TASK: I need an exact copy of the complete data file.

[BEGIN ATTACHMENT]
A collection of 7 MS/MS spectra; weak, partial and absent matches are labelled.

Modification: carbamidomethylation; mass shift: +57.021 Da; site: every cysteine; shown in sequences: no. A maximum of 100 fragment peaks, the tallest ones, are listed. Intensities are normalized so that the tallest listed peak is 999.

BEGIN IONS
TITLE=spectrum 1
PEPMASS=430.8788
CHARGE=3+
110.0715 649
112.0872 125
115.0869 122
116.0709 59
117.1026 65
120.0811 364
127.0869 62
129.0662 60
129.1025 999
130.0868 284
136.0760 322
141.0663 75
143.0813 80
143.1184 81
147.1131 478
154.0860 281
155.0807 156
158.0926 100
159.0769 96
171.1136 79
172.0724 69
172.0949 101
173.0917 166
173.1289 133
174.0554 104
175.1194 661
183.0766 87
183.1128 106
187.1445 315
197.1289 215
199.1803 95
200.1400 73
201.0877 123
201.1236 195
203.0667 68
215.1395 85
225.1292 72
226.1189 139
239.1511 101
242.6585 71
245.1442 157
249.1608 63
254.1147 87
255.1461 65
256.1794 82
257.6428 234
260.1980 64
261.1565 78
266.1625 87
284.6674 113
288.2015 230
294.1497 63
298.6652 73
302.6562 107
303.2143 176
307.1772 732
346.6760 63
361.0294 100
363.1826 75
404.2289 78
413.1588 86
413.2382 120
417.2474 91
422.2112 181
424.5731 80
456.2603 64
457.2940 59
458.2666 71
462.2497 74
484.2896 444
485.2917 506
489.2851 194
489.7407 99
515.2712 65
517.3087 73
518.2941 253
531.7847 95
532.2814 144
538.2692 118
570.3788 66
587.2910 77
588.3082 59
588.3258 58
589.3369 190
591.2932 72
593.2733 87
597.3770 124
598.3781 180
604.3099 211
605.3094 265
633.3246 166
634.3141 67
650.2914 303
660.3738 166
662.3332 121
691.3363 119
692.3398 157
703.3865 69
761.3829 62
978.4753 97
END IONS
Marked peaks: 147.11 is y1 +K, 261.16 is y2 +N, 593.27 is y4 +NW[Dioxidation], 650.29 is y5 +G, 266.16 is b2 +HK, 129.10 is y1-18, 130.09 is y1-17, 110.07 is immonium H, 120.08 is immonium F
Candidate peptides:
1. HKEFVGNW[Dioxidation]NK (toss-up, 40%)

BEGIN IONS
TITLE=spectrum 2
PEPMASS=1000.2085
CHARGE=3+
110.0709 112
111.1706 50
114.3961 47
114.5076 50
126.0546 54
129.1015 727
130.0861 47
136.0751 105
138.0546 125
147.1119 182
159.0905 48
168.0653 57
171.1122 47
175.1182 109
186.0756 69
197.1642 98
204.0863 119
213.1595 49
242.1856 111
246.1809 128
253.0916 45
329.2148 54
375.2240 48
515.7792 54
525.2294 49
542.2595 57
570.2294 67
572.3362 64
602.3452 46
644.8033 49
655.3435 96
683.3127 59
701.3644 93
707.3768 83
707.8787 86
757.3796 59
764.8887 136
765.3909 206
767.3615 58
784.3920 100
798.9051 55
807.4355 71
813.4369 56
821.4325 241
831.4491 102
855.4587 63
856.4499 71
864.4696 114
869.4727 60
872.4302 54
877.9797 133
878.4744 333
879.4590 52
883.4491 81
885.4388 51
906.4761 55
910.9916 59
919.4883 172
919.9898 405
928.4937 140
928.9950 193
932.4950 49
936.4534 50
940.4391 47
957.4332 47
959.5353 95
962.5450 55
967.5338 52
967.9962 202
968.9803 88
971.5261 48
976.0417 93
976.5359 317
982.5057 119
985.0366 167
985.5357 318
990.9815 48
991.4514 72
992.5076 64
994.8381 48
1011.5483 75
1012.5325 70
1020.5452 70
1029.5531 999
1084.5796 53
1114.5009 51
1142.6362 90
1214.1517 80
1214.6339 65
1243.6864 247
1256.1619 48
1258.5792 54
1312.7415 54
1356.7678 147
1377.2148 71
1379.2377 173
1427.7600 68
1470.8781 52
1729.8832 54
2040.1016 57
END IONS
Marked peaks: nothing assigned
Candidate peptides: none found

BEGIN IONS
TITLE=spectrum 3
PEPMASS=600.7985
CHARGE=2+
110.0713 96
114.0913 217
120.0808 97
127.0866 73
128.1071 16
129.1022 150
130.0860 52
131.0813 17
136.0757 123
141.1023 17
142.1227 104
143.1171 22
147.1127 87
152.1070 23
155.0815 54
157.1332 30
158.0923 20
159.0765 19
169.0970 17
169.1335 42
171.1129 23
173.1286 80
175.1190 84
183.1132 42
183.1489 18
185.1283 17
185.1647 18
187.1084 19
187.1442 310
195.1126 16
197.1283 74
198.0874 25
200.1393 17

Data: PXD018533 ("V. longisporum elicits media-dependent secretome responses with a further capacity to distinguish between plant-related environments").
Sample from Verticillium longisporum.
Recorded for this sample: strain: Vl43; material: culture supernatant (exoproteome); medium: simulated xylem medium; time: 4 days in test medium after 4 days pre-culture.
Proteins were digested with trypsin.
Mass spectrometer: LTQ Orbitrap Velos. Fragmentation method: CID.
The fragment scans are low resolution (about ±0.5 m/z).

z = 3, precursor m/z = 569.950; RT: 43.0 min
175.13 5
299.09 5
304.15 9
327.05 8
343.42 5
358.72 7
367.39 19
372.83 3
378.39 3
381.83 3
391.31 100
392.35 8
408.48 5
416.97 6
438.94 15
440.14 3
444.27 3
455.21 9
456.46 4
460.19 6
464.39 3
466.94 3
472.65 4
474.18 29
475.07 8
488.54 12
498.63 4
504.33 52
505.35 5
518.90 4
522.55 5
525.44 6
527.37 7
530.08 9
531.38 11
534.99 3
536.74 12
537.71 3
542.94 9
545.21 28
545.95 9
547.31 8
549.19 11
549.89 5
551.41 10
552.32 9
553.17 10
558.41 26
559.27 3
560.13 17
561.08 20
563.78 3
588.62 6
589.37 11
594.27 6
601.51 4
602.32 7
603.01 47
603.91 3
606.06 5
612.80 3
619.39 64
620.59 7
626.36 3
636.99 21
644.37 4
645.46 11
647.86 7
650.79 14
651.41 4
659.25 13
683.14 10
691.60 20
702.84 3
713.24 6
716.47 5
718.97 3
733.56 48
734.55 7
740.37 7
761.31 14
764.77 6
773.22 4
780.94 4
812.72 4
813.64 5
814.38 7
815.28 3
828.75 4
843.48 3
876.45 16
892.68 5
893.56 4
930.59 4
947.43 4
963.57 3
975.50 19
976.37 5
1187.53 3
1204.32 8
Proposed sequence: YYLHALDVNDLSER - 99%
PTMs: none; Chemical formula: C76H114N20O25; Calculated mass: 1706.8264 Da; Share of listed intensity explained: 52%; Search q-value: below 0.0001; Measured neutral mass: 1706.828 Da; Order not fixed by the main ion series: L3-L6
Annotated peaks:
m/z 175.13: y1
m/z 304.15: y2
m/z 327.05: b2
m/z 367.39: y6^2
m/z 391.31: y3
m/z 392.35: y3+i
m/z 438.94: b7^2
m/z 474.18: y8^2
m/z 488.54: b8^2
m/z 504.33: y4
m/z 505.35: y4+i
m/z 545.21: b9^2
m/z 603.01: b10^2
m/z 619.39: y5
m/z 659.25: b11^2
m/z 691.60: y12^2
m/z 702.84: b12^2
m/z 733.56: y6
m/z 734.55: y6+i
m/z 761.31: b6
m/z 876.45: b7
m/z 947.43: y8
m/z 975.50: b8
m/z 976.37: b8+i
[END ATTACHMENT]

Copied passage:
A collection of 7 MS/MS spectra; weak, partial and absent matches are labelled.

Modification: carbamidomethylation; mass shift: +57.021 Da; site: every cysteine; shown in sequences: no. A maximum of 100 fragment peaks, the tallest ones, are listed. Intensities are normalized so that the tallest listed peak is 999.

BEGIN IONS
TITLE=spectrum 1
PEPMASS=430.8788
CHARGE=3+
110.0715 649
112.0872 125
115.0869 122
116.0709 59
117.1026 65
120.0811 364
127.0869 62
129.0662 60
129.1025 999
130.0868 284
136.0760 322
141.0663 75
143.0813 80
143.1184 81
147.1131 478
154.0860 281
155.0807 156
158.0926 100
159.0769 96
171.1136 79
172.0724 69
172.0949 101
173.0917 166
173.1289 133
174.0554 104
175.1194 661
183.0766 87
183.1128 106
187.1445 315
197.1289 215
199.1803 95
200.1400 73
201.0877 123
201.1236 195
203.0667 68
215.1395 85
225.1292 72
226.1189 139
239.1511 101
242.6585 71
245.1442 157
249.1608 63
254.1147 87
255.1461 65
256.1794 82
257.6428 234
260.1980 64
261.1565 78
266.1625 87
284.6674 113
288.2015 230
294.1497 63
298.6652 73
302.6562 107
303.2143 176
307.1772 732
346.6760 63
361.0294 100
363.1826 75
404.2289 78
413.1588 86
413.2382 120
417.2474 91
422.2112 181
424.5731 80
456.2603 64
457.2940 59
458.2666 71
462.2497 74
484.2896 444
485.2917 506
489.2851 194
489.7407 99
515.2712 65
517.3087 73
518.2941 253
531.7847 95
532.2814 144
538.2692 118
570.3788 66
587.2910 77
588.3082 59
588.3258 58
589.3369 190
591.2932 72
593.2733 87
597.3770 124
598.3781 180
604.3099 211
605.3094 265
633.3246 166
634.3141 67
650.2914 303
660.3738 166
662.3332 121
691.3363 119
692.3398 157
703.3865 69
761.3829 62
978.4753 97
END IONS
Marked peaks: 147.11 is y1 +K, 261.16 is y2 +N, 593.27 is y4 +NW[Dioxidation], 650.29 is y5 +G, 266.16 is b2 +HK, 129.10 is y1-18, 130.09 is y1-17, 110.07 is immonium H, 120.08 is immonium F
Candidate peptides:
1. HKEFVGNW[Dioxidation]NK (toss-up, 40%)

BEGIN IONS
TITLE=spectrum 2
PEPMASS=1000.2085
CHARGE=3+
110.0709 112
111.1706 50
114.3961 47
114.5076 50
126.0546 54
129.1015 727
130.0861 47
136.0751 105
138.0546 125
147.1119 182
159.0905 48
168.0653 57
171.1122 47
175.1182 109
186.0756 69
197.1642 98
204.0863 119
213.1595 49
242.1856 111
246.1809 128
253.0916 45
329.2148 54
375.2240 48
515.7792 54
525.2294 49
542.2595 57
570.2294 67
572.3362 64
602.3452 46
644.8033 49
655.3435 96
683.3127 59
701.3644 93
707.3768 83
707.8787 86
757.3796 59
764.8887 136
765.3909 206
767.3615 58
784.3920 100
798.9051 55
807.4355 71
813.4369 56
821.4325 241
831.4491 102
855.4587 63
856.4499 71
864.4696 114
869.4727 60
872.4302 54
877.9797 133
878.4744 333
879.4590 52
883.4491 81
885.4388 51
906.4761 55
910.9916 59
919.4883 172
919.9898 405
928.4937 140
928.9950 193
932.4950 49
936.4534 50
940.4391 47
957.4332 47
959.5353 95
962.5450 55
967.5338 52
967.9962 202
968.9803 88
971.5261 48
976.0417 93
976.5359 317
982.5057 119
985.0366 167
985.5357 318
990.9815 48
991.4514 72
992.5076 64
994.8381 48
1011.5483 75
1012.5325 70
1020.5452 70
1029.5531 999
1084.5796 53
1114.5009 51
1142.6362 90
1214.1517 80
1214.6339 65
1243.6864 247
1256.1619 48
1258.5792 54
1312.7415 54
1356.7678 147
1377.2148 71
1379.2377 173
1427.7600 68
1470.8781 52
1729.8832 54
2040.1016 57
END IONS
Marked peaks: nothing assigned
Candidate peptides: none found

BEGIN IONS
TITLE=spectrum 3
PEPMASS=600.7985
CHARGE=2+
110.0713 96
114.0913 217
120.0808 97
127.0866 73
128.1071 16
129.1022 150
130.0860 52
131.0813 17
136.0757 123
141.1023 17
142.1227 104
143.1171 22
147.1127 87
152.1070 23
155.0815 54
157.1332 30
158.0923 20
159.0765 19
169.0970 17
169.1335 42
171.1129 23
173.1286 80
175.1190 84
183.1132 42
183.1489 18
185.1283 17
185.1647 18
187.1084 19
187.1442 310
195.1126 16
197.1283 74
198.0874 25
200.1393 17

Data: PXD018533 ("V. longisporum elicits media-dependent secretome responses with a further capacity to distinguish between plant-related environments").
Sample from Verticillium longisporum.
Recorded for this sample: strain: Vl43; material: culture supernatant (exoproteome); medium: simulated xylem medium; time: 4 days in test medium after 4 days pre-culture.
Proteins were digested with trypsin.
Mass spectrometer: LTQ Orbitrap Velos. Fragmentation method: CID.
The fragment scans are low resolution (about ±0.5 m/z).

z = 3, precursor m/z = 569.950; RT: 43.0 min
175.13 5
299.09 5
304.15 9
327.05 8
343.42 5
358.72 7
367.39 19
372.83 3
378.39 3
381.83 3
391.31 100
392.35 8
408.48 5
416.97 6
438.94 15
440.14 3
444.27 3
455.21 9
456.46 4
460.19 6
464.39 3
466.94 3
472.65 4
474.18 29
475.07 8
488.54 12
498.63 4
504.33 52
505.35 5
518.90 4
522.55 5
525.44 6
527.37 7
530.08 9
531.38 11
534.99 3
536.74 12
537.71 3
542.94 9
545.21 28
545.95 9
547.31 8
549.19 11
549.89 5
551.41 10
552.32 9
553.17 10
558.41 26
559.27 3
560.13 17
561.08 20
563.78 3
588.62 6
589.37 11
594.27 6
601.51 4
602.32 7
603.01 47
603.91 3
606.06 5
612.80 3
619.39 64
620.59 7
626.36 3
636.99 21
644.37 4
645.46 11
647.86 7
650.79 14
651.41 4
659.25 13
683.14 10
691.60 20
702.84 3
713.24 6
716.47 5
718.97 3
733.56 48
734.55 7
740.37 7
761.31 14
764.77 6
773.22 4
780.94 4
812.72 4
813.64 5
814.38 7
815.28 3
828.75 4
843.48 3
876.45 16
892.68 5
893.56 4
930.59 4
947.43 4
963.57 3
975.50 19
976.37 5
1187.53 3
1204.32 8
Proposed sequence: YYLHALDVNDLSER - 99%
PTMs: none; Chemical formula: C76H114N20O25; Calculated mass: 1706.8264 Da; Share of listed intensity explained: 52%; Search q-value: below 0.0001; Measured neutral mass: 1706.828 Da; Order not fixed by the main ion series: L3-L6
Annotated peaks:
m/z 175.13: y1
m/z 304.15: y2
m/z 327.05: b2
m/z 367.39: y6^2
m/z 391.31: y3
m/z 392.35: y3+i
m/z 438.94: b7^2
m/z 474.18: y8^2
m/z 488.54: b8^2
m/z 504.33: y4
m/z 505.35: y4+i
m/z 545.21: b9^2
m/z 603.01: b10^2
m/z 619.39: y5
m/z 659.25: b11^2
m/z 691.60: y12^2
m/z 702.84: b12^2
m/z 733.56: y6
m/z 734.55: y6+i
m/z 761.31: b6
m/z 876.45: b7
m/z 947.43: y8
m/z 975.50: b8
m/z 976.37: b8+i